42the cardinal problemÂ—the question of the mean ing of Being in generalÂ” (Heidegger, BT 61). Fundamental ontology, for Heidegger, ta kes the being that ha s any understanding whatsoever of Being is involved in, which is Dasein, as the Â“ontical foundation of ontologyÂ” (BP 19). Since the meaning of Bei ng, in a sense, originates in DaseinÂ’s involvement in the world, Heidegger inqui res into DaseinÂ’s ways, or modes, of understanding Being. Heidegger suggests that authenticity and inau thenticity are two modes of Being that Â“are both grounded in th e fact that any Dasein whatsoever is characterized by mineness [Jemeinigkeit],Â” i. e., mineness is always a given (BT 68). Jacques Taminiaux proposes that the analytic of Dasein is an investigation that is Â“structurally governed by the distinction between what prop erly belongs to Dasein, as [its] own [ Eigenlichkeit ], and what is not [its] own [ Uneigenlichkeit ].Â”42 It seems to me, following Taminiaux, that HeideggerÂ’s distin ction between these two modes Â“coincides with a specific retrieval of the Greek [specifically Aristotelian] praxis poi sis distinctionÂ” (140). In this section I will attempt to show how Heidegger brings forth poi sis as the inauthentic way, or activity, of unde rstanding the Being of Dasein. Heidegger initially discovers the features of the meaning of Being by examining DaseinÂ’s average, everyday understanding of the Being of entities. The pre-theoretical understanding of Being is what Heidegger desc ribes as DaseinÂ’s average Â“everydayness,Â” which Guignon describes as the Â“e veryday practical lifeworldÂ” ( Summary 5), and according to Heidegger the phenomenon of ev erydayness indicates that Dasein always already has some average pre-understanding of Being. Dreyfus discusses why Heidegger begins by understanding Being on the basis of everydayness when he states, Â“[Heidegger] 42 Jacques Taminiaux, Â“Poiesis and Praxis in Fundamental Ontology,Â” in Research in Phenomenology 17 (1987) 140.
43introduces the idea that shared everyday skil ls, discriminations, and practices into which we are socialized provide the conditions nece ssary for people to pick out objects, to understand themselves as subjects, and generally to make sense of the world and of their livesÂ” ( Commentary 4). As a human being, my involvement in the world is not initially mine because these everyday activitie s, or ways of understanding, are al ways already part of a shared way of going about everyday life. Entities show up for me as such and such because I have been socialized, or taught, to understa nd them as such and such. For example, a table shows up for me as a table, because I have been taught to use it as a table and not as a weapon. I understand the Being of entities from my everyday involvement of knowinghow ( techn ) to use them. Heidegger suggests th at oneÂ’s most fundamental way of dealing with entities is by gr asping them. He examines th is grasping when he says: In the domain of the present analysis, the entities we shall take as our preliminary theme are those which show themselves in our concern with the environment. Such entities ar e not thereby objects for knowing the Â‘worldÂ’ theoretically; they are simply what gets used, what gets produced, and so forth (BT 95). Heidegger seems to be suggesti ng that in oneÂ’s ordinary way of encountering entities one encounters them as equipment to be used for making or producing ( poi sis ). Equipment is not to be understood as Â‘object.Â’ Equi pment is a holistic to tality of functional interconnections, so it is not a collection of th ings but is an aggregat e of relations (97). HeideggerÂ’s classic example of hammeri ng with a hammer illustrates that the Being essential to the hammer is its possibility to be used as a hammer (to be set in motion as a hammer). He identifies this possi bility that is particular to equipment as Zuhandenheit (readiness-to-hand). Heidegger discusses readiness-to-hand when he states,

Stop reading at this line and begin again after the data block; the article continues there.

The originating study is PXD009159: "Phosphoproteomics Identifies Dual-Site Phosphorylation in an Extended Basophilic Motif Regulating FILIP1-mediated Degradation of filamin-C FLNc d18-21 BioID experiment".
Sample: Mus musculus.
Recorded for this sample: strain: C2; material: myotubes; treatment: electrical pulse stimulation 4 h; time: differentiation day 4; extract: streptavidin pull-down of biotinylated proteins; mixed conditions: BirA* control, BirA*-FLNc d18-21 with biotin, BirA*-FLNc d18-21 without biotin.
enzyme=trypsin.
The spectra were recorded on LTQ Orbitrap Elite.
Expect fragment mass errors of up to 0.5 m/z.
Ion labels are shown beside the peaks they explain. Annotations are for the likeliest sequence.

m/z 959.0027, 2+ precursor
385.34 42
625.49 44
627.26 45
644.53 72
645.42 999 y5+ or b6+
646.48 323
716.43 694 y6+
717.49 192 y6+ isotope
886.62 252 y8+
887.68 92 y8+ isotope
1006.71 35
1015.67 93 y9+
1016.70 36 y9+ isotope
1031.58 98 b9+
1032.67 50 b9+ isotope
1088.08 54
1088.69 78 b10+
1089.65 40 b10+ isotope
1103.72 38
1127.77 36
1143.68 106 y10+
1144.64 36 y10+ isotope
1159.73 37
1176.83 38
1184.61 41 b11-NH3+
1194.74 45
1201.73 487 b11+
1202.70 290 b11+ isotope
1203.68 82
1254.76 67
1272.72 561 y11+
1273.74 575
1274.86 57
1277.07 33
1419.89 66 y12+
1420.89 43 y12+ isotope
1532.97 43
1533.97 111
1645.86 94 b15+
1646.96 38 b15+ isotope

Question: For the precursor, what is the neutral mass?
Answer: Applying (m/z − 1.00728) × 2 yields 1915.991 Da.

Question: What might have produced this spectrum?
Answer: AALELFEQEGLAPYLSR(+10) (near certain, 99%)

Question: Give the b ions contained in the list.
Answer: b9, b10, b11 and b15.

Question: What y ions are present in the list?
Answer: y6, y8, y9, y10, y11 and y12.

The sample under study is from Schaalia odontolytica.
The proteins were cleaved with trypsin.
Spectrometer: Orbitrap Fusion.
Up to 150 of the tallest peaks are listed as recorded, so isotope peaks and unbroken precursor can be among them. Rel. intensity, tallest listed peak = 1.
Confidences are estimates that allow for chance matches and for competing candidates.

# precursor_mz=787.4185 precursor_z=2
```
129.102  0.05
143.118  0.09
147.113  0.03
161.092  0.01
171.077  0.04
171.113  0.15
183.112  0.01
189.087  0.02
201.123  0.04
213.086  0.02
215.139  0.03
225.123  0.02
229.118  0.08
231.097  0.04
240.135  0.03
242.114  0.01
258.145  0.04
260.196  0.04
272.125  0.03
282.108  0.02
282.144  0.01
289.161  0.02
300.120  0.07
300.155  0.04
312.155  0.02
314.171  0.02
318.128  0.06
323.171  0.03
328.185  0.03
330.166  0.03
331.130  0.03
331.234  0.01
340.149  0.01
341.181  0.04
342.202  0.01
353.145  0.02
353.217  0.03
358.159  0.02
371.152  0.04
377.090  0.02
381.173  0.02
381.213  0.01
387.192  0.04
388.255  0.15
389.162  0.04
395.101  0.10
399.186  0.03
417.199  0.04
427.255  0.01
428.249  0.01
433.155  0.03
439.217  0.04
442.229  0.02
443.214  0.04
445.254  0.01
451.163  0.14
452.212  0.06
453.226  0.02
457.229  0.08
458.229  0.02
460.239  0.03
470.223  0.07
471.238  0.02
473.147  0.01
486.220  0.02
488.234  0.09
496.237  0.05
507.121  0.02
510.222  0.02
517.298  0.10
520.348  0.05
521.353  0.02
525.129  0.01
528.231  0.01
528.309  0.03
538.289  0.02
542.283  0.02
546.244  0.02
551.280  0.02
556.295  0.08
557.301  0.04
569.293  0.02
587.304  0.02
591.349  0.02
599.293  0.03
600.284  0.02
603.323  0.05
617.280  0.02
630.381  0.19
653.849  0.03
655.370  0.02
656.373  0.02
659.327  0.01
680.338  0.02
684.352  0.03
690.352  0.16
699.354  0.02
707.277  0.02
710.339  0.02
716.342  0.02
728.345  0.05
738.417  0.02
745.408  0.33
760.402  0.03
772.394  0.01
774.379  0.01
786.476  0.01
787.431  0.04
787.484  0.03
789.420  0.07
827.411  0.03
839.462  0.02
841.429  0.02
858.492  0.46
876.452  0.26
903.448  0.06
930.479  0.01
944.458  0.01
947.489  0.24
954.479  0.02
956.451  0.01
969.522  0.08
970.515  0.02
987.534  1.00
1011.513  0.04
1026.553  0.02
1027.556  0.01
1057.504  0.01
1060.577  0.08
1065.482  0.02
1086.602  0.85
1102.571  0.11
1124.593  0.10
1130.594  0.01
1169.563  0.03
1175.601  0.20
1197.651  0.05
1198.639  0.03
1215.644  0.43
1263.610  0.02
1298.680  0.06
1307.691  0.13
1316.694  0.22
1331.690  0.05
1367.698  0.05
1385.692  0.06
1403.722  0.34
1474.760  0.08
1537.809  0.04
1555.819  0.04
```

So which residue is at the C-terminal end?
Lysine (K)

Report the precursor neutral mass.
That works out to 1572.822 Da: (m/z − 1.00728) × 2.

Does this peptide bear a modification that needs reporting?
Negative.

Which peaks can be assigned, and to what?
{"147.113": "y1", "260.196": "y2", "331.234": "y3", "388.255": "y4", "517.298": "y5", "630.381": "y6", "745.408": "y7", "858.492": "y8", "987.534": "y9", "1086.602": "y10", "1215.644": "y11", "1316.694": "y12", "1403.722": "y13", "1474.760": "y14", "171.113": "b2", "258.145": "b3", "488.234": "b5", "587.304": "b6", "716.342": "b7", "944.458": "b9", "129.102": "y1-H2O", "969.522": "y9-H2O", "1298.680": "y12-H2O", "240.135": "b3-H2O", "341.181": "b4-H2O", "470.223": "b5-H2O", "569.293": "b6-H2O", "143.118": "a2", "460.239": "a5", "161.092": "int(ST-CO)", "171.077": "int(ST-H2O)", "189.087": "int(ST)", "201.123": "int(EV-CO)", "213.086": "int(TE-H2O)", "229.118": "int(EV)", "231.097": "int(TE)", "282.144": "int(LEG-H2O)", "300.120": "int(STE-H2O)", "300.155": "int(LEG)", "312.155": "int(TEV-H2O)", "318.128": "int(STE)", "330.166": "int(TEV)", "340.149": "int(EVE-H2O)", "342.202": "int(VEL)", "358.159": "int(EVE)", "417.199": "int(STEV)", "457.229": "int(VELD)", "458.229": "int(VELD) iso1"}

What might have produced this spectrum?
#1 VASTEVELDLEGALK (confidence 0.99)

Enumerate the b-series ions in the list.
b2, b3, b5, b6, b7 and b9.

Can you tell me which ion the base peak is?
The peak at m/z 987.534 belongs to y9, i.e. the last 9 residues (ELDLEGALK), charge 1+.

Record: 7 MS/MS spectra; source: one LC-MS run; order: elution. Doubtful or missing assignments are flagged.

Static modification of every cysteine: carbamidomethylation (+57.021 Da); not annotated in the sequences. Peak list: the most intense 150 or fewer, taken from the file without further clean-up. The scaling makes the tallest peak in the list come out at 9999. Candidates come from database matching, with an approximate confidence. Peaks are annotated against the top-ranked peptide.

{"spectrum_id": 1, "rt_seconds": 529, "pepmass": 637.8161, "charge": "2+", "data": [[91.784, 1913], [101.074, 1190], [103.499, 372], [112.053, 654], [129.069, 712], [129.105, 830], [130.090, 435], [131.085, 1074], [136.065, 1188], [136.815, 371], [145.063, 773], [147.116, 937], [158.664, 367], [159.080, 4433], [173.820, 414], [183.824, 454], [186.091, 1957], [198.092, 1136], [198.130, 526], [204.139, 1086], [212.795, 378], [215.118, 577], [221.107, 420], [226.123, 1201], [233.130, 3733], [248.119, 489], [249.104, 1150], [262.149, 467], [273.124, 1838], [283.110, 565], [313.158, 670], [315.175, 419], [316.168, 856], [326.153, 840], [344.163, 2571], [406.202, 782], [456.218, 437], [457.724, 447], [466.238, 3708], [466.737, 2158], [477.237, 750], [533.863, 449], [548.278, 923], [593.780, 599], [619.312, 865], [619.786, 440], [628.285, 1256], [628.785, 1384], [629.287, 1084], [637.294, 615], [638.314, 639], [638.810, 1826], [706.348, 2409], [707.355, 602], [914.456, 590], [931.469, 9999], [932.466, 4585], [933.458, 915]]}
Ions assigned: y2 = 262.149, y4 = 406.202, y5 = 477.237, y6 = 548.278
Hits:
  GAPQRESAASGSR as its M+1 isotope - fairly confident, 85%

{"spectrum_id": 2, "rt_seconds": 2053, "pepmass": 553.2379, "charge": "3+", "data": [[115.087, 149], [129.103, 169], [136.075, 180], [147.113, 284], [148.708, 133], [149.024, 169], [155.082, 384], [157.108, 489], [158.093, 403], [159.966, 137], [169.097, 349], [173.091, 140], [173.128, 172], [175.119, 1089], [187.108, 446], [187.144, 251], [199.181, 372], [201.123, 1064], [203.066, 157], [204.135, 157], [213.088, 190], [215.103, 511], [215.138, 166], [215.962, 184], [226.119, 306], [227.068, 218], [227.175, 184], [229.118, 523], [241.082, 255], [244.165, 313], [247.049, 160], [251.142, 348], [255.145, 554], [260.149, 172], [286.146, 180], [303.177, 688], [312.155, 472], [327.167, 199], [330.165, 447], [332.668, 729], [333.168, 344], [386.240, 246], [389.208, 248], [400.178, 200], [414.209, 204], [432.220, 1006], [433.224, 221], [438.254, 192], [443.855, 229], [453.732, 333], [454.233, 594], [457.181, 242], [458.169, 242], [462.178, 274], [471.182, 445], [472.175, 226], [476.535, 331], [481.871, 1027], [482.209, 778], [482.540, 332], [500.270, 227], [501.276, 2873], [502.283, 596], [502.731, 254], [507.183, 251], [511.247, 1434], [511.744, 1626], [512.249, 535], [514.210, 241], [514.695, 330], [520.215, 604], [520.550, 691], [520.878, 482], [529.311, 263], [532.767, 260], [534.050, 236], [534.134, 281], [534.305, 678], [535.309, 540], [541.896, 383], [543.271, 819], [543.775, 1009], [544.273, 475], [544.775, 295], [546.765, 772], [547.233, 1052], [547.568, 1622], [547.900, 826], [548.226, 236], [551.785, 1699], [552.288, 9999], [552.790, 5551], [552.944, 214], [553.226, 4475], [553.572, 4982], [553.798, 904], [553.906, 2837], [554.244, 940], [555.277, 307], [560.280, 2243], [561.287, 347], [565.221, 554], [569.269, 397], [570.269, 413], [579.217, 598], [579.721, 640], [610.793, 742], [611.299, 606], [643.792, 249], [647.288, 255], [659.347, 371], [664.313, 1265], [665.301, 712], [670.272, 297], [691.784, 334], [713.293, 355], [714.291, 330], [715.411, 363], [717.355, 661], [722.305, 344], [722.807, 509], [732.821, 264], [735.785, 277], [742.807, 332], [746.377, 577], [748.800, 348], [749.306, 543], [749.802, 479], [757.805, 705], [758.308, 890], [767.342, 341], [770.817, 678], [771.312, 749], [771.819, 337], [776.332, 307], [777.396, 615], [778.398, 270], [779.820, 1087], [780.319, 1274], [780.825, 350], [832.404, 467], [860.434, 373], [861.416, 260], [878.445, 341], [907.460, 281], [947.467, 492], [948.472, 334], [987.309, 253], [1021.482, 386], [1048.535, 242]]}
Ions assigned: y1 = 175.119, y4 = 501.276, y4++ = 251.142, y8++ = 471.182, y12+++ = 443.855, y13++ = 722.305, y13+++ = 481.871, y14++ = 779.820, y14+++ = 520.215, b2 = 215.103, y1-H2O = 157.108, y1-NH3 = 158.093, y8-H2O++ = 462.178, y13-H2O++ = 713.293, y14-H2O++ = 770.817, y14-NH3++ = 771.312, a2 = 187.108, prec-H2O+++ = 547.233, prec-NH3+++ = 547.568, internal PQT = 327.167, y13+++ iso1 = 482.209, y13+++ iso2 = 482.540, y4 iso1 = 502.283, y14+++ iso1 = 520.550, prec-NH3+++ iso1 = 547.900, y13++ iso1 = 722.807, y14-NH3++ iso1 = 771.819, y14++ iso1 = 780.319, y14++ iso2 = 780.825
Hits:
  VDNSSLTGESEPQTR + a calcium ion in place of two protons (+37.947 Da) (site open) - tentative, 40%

44Â“The kind of Being which equipment possessÂ— in which it manifests itself in its own rightÂ—we call Â‘readiness-to-handÂ’ [ Zuhandenheit ]. Only because equipment has this Â‘Being-in-itselfÂ’ and does not merely occur, it is manipulable in the broadest sense and at our disposalÂ” (98). In regards to this passa ge it seems that a hammer is a hammer insofar as it is usable for hammering. A hammer is most genuinely a hamme r when one does not have to think about it (Heidegger, BT 99) When everything is functioning properly, when everything is going the way it ought t o, one does not notice the hammer, but one does Â“seeÂ” through it to what one is aiming at Dreyfus discusses the transparency of equipment when he says, Â“I am not aware of the determinate characteristics of the hammer or of the nail. All I am aware of is th e task, or perhaps what I need to do when I finishÂ” ( Commentary 65). In other words, in everydayne ss I understand Being in terms of a means-ends relationship. This way of gr asping Being is similar to AristotleÂ’s poi sis due the fact that the Being of equipment is for the sake of something other than equipment. It seems, for Heidegger that focusing on the use of equipment in everydayness is a way of grasping the self as a producer in rela tion to equipment, that is, if we think of ourselves at all in the mode of everydayness. The Being of DaseinÂ’s everydayness is may be described as a mode of production and making ( poi sis ) wherein Dasein Â“seesÂ” through, or forgets, its own Being. Heidegger suggests that forgetting is an essential mode of Being when he says, Â“The Self must forget itself if, lost in the world of equipment, it is to be able Â‘actuallyÂ’ to go to work and manipulate somethingÂ” (BT 405). In everydayness Dasein does not understand itself as its ow n Being, because its way of